Friday, February 13, 2004

Tax repeal effort snags

Ohio petitions lack enough valid signatures

By Spencer Hunt
Enquirer Columbus Bureau

COLUMBUS - Secretary of State Ken Blackwell's drive to repeal Ohio's sales tax increase stumbled Thursday after county election offices declared 62,000 of his petition signatures invalid.

Blackwell, the state's top election official who oversees statewide citizen initiatives, was put in the politically uncomfortable position of acknowledging that nearly 40 percent of the 157,000 signatures his privately run repeal campaign had collected and submitted were no good.

A tally of county reports shows Blackwell's repeal effort now stands 2,081 names short of the 96,870 needed to put the issue before the legislature. Of the signatures that remain, many face legal challenges filed in 58 counties.

A former Cincinnati mayor, Blackwell said his Citizens for Tax Repeal campaign won't challenge the counties' findings. He said it's easier to go and get more people to sign up.

"I don't even put this in the category of a setback," he said. "I think it's probably a day, or a day-and-a half's work at best to get another 10,000 signatures."

Opponents of the repeal declared an early victory.

Gayle Channing Tenenbaum, co-founder of a coalition of social service, labor and government groups, pointed out that Blackwell can't file any new petitions until the challenges that her group filed are settled.

"These petitions have been, at best, not well done," Tenenbaum said. She predicted her coalition would find more invalid signatures.

Blackwell launched his repeal effort shortly after lawmakers passed a $49 billion budget that increased spending by 9 percent and included a temporary penny-on-the-dollar sales tax increase. Gov. Bob Taft signed it.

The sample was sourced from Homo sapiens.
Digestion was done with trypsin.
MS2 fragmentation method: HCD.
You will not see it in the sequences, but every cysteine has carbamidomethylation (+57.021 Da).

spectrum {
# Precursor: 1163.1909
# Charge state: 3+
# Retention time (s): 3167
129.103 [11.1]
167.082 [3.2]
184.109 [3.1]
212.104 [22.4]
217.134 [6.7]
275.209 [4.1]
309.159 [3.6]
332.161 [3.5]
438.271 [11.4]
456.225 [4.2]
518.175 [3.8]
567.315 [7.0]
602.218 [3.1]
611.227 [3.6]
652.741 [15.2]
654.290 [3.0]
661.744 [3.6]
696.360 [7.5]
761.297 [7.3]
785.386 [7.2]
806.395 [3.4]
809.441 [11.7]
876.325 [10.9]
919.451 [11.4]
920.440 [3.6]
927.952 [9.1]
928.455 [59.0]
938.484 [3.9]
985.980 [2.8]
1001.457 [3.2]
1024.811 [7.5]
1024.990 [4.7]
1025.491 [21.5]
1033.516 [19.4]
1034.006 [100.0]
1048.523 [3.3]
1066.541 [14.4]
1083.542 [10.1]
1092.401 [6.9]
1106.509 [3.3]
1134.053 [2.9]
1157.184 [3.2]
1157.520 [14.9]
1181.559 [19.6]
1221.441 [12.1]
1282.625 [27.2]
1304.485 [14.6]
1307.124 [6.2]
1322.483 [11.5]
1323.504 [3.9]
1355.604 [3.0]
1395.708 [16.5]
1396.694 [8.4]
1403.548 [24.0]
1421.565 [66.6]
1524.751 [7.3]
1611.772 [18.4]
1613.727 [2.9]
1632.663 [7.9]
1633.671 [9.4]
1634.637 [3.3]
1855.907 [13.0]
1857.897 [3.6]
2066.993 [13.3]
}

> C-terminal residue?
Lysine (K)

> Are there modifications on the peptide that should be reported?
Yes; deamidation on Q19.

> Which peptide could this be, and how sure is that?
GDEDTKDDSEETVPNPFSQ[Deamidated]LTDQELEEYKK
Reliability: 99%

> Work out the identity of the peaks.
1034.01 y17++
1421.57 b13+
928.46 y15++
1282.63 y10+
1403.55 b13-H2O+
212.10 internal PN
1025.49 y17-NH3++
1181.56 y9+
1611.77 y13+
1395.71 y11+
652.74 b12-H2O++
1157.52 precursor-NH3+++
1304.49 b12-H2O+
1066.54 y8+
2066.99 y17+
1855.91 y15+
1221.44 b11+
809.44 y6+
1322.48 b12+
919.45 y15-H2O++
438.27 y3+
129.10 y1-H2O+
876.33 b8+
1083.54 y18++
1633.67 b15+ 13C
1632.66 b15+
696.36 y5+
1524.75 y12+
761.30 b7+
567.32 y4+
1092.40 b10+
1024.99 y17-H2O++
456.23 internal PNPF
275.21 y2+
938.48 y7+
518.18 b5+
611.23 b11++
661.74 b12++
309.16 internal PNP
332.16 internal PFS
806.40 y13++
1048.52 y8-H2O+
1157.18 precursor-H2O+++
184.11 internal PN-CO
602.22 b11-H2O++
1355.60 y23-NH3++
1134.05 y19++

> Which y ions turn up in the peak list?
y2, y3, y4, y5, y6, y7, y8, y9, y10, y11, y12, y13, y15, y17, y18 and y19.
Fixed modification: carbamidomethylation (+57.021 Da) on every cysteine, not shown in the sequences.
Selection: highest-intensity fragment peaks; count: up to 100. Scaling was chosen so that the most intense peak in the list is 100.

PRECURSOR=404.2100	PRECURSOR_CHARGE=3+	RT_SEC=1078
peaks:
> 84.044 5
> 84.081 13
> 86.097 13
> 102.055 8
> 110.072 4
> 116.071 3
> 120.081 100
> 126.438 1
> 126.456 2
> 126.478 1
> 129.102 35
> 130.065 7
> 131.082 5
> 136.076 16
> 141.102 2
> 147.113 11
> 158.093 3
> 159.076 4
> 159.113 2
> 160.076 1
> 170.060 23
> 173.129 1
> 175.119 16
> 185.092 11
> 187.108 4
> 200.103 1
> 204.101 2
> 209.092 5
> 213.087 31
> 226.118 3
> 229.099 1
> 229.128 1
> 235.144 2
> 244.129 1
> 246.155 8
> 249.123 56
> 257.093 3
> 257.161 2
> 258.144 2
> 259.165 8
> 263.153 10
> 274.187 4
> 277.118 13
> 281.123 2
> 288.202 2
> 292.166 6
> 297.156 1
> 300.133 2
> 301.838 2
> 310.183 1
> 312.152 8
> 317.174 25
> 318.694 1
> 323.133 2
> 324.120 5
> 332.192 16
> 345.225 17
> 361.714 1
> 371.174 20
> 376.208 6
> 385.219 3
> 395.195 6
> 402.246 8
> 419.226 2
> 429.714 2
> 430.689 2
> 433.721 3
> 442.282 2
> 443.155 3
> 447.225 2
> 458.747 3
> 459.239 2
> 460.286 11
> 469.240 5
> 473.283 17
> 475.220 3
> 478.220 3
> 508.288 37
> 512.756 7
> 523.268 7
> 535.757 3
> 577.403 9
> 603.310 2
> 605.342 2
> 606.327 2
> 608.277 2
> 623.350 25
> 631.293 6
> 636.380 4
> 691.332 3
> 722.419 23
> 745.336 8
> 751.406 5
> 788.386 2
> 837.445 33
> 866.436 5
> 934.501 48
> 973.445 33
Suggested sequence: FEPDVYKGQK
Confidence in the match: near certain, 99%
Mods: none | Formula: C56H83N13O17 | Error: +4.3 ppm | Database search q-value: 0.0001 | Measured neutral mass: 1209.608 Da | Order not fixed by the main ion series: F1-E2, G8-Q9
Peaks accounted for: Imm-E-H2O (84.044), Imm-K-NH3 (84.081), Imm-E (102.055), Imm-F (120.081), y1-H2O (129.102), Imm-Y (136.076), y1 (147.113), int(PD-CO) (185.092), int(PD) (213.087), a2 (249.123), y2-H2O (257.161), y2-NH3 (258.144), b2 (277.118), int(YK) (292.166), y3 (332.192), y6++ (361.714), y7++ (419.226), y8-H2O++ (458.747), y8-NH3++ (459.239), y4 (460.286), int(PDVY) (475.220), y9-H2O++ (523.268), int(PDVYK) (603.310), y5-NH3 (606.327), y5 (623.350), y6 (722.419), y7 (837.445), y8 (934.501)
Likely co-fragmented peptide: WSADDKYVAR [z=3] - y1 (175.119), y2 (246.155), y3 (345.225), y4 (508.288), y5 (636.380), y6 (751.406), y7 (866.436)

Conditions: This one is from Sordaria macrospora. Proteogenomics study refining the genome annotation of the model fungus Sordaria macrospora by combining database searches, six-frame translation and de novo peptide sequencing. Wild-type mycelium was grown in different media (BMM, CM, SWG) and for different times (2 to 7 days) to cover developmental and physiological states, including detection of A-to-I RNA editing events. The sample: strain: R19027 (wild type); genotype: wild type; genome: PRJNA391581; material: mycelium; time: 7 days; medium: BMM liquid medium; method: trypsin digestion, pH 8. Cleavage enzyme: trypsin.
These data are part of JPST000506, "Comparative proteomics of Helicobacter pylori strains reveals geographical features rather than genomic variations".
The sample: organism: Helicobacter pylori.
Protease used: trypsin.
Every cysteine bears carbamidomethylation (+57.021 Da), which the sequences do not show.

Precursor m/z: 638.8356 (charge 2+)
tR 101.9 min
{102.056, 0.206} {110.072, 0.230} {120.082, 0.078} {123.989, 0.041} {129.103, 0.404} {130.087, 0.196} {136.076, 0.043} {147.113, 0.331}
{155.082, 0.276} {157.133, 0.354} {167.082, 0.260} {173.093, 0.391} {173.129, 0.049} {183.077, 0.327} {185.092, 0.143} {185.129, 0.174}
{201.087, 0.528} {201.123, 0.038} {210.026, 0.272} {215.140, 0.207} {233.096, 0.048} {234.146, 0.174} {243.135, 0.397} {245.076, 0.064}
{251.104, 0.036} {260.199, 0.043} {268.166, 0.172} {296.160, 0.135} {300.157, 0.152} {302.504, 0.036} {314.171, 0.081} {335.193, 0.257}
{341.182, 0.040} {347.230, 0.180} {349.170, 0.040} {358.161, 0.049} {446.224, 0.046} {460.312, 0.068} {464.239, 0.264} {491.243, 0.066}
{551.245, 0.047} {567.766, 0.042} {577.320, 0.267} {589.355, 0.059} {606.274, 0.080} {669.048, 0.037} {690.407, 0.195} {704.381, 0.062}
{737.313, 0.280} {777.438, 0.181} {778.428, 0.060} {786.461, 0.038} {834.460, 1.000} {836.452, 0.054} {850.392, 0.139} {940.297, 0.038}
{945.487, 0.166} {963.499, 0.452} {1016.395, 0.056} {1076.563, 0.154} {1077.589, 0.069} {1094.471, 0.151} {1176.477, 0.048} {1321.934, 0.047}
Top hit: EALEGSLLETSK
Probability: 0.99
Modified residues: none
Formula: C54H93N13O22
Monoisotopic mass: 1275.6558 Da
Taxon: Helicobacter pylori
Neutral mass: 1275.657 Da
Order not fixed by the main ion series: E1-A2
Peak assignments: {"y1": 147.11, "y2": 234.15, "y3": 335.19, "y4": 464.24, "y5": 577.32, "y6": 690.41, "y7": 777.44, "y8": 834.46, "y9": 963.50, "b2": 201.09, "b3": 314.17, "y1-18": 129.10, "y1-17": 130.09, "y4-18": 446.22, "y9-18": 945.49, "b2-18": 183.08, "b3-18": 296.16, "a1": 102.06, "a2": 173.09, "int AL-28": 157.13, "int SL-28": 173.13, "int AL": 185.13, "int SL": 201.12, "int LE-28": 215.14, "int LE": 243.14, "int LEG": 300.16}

Blackwell contends the sales tax hike wasn't necessary and argues lawmakers could have balanced the budget mostly by cutting health care costs.

Tenenbaum's group, Taft and legislative leaders have opposed the repeal. They say it would punch an $800 million hole in state spending that would require devastating cuts to schools, local governments and health care. Tenenbaum's group also accuses Blackwell of using the repeal effort as an early publicity campaign in his planned 2006 run for governor.

The opposition's primary weapon in the repeal fight has been to keep the initiative from ever getting to the legislature.

Peoples' names are not counted if they are not registered voters, or if their addresses can't be verified. Other names can be stricken if they appear more than once on the same or different petitions, or if officials are convinced different names were signed by one person.

Jeffrey Ledbetter, the treasurer of the repeal effort, said the campaign had little time to circulate petitions and had to rely on 3,000 volunteers to do most of the work. He said the campaign spent $317,000 on the repeal effort from September through January.

Once the legislature gets the petitions, it has four months to respond. If the legislature ignores the repeal petitions, Blackwell promises to put the issue on the November ballot.

The longer it takes to get the repeal to the legislature, the less time Blackwell will have for a second petition drive. Blackwell said the lack of signatures won't keep his repeal effort down.

"This is so matter-of-fact and routine," he said. "We've got more than enough time."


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